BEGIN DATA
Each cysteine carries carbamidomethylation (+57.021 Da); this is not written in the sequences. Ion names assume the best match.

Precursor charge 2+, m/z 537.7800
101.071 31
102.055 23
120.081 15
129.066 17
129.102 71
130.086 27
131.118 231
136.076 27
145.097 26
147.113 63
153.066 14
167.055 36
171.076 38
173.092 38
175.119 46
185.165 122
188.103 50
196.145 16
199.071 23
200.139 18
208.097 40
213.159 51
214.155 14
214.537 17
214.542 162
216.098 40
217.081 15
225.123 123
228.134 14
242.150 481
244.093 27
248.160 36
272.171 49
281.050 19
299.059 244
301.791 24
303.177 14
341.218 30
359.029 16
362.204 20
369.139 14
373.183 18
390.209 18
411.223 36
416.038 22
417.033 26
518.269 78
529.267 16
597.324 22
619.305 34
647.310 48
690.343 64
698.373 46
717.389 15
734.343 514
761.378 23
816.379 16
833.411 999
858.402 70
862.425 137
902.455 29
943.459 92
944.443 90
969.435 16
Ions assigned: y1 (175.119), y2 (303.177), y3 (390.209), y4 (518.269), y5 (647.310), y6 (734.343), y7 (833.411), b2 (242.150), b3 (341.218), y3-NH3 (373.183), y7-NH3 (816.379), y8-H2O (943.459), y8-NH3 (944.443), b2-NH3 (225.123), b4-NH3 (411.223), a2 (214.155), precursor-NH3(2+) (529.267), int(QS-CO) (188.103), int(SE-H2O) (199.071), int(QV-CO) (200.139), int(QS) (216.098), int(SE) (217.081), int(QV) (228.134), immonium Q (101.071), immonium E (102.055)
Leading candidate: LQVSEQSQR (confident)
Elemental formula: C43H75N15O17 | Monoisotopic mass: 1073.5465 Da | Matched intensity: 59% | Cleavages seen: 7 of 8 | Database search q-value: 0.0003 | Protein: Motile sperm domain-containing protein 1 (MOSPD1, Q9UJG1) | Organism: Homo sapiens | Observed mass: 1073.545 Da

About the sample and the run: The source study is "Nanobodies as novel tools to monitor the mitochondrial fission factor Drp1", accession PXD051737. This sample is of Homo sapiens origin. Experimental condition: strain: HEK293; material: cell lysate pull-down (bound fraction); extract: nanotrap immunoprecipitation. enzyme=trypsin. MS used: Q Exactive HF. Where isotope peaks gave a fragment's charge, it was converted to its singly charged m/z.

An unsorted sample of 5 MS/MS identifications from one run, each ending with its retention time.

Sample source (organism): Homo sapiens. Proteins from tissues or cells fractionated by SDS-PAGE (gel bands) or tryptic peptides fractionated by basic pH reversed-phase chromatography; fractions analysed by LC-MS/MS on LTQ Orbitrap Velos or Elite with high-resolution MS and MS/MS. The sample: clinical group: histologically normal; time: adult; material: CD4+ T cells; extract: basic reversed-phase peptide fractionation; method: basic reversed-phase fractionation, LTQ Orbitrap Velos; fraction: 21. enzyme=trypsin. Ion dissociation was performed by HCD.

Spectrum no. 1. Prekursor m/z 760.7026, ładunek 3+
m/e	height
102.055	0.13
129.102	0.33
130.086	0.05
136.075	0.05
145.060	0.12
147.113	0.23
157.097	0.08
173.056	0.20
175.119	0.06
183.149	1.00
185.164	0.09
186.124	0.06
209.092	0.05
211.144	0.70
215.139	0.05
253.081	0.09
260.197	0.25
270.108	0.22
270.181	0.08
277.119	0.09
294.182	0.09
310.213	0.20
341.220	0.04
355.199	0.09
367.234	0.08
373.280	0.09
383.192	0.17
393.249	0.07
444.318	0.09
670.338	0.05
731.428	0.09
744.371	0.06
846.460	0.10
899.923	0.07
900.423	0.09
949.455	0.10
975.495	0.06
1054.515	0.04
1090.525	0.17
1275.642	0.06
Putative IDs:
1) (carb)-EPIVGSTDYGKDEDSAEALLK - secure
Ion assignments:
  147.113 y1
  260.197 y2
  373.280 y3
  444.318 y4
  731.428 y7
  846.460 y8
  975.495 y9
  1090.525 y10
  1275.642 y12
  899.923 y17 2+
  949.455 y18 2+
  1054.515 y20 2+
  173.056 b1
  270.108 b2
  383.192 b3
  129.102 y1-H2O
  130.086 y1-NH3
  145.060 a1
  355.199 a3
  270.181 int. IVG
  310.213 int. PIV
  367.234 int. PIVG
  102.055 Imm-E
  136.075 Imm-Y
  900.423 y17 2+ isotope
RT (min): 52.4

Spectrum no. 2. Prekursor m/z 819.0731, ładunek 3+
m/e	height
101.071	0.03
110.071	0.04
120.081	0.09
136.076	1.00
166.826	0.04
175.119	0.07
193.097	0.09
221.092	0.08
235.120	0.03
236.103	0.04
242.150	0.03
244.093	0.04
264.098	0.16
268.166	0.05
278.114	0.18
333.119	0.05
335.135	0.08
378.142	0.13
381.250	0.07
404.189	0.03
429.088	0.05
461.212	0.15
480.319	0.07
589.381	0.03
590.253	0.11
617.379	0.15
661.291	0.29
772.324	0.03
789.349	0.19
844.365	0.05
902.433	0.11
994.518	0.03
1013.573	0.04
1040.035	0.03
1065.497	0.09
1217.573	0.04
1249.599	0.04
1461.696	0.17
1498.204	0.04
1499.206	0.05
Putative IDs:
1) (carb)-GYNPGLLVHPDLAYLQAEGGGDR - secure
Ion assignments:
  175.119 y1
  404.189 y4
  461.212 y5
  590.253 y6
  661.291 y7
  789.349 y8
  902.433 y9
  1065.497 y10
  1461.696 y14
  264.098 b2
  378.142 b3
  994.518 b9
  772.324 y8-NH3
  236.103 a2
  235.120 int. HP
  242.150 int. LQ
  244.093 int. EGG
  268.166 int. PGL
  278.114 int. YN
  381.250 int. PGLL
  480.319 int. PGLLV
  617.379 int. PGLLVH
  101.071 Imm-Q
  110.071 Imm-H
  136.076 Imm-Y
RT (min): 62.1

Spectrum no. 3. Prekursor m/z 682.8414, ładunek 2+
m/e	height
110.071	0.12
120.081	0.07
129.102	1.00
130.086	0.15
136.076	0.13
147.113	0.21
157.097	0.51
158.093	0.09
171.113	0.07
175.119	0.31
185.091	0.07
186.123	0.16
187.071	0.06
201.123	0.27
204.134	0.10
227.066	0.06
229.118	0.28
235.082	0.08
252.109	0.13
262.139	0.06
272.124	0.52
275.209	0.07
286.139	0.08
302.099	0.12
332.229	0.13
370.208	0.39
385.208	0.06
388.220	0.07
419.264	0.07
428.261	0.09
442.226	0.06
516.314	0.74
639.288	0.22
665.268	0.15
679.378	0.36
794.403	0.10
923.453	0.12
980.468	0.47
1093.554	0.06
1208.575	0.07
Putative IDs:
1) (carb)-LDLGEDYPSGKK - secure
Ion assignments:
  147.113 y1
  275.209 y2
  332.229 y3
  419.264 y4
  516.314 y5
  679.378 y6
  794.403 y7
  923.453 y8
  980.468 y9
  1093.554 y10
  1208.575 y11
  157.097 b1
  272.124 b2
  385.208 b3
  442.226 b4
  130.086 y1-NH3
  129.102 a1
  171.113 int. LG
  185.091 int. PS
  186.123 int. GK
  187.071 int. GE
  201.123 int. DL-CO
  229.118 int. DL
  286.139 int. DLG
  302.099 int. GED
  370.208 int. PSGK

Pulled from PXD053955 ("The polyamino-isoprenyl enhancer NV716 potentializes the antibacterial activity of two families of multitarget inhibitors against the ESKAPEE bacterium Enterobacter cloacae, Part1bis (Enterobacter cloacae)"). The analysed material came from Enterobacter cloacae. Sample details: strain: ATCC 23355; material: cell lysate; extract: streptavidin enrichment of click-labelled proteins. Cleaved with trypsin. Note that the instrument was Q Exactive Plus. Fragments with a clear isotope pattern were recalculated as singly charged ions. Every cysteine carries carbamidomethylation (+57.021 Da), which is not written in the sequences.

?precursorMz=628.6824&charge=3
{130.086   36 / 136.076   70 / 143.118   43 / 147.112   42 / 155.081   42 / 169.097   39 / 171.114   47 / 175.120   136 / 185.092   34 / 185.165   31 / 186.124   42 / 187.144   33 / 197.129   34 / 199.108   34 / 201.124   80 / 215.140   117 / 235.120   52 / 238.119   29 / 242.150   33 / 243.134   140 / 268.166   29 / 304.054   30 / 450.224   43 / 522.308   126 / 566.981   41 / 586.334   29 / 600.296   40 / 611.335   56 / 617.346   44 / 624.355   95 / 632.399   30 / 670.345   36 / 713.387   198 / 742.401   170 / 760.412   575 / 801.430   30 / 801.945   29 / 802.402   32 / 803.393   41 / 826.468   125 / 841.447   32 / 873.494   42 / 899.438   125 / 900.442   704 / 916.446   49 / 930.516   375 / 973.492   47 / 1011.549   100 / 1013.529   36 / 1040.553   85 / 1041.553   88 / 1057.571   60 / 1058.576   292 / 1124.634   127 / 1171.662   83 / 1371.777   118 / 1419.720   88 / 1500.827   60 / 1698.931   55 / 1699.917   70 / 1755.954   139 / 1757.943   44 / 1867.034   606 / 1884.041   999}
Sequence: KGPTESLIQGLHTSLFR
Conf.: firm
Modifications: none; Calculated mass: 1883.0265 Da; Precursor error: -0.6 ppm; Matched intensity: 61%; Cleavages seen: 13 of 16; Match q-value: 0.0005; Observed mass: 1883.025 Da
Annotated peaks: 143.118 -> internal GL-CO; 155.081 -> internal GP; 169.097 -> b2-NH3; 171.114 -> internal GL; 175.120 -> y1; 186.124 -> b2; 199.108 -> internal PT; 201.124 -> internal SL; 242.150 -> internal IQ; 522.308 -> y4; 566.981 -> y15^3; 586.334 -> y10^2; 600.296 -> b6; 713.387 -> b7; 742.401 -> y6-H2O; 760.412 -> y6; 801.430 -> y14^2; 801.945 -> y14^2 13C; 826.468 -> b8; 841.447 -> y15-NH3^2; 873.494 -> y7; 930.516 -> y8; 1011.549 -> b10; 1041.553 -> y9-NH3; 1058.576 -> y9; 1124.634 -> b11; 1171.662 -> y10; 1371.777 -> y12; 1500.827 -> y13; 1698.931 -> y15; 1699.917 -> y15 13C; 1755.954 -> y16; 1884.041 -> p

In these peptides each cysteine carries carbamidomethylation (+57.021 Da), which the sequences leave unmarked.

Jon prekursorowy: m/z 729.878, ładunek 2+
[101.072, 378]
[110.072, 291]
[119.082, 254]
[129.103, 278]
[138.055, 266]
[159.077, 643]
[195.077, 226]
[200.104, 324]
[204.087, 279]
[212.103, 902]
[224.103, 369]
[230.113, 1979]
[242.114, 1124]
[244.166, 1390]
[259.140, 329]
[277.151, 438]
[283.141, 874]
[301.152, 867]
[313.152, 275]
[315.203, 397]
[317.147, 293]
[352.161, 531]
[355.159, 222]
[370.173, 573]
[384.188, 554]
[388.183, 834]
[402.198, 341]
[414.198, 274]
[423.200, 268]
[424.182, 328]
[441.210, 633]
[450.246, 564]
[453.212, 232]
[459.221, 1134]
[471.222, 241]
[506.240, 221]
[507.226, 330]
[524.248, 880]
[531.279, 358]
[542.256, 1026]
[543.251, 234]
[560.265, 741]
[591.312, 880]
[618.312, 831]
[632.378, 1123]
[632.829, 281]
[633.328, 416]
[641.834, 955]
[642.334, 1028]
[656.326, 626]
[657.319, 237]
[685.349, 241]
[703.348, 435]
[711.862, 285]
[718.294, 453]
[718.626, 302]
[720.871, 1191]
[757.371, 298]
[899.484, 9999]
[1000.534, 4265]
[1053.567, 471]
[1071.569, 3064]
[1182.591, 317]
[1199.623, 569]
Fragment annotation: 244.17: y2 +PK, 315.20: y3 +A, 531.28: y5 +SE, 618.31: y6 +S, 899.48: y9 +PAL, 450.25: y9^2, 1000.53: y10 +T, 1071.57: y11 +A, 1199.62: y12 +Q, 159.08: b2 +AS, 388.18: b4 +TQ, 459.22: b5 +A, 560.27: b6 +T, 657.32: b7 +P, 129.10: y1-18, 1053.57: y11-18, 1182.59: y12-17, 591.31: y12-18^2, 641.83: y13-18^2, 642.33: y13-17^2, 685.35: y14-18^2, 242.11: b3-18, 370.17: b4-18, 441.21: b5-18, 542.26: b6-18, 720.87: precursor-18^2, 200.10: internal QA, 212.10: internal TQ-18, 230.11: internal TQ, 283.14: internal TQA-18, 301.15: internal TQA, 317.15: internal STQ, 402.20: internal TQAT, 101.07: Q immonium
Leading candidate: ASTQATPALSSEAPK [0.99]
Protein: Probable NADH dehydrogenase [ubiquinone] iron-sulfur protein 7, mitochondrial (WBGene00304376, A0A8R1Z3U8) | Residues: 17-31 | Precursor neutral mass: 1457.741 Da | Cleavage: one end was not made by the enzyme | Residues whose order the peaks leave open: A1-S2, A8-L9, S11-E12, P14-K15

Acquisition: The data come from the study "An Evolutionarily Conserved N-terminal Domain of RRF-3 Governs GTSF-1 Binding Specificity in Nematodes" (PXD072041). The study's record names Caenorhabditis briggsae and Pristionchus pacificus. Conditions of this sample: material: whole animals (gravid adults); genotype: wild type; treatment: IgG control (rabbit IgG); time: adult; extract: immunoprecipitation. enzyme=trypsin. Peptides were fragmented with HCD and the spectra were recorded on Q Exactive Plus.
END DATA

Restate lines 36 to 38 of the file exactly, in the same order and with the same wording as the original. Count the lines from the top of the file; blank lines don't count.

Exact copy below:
281.050 19
299.059 244
301.791 24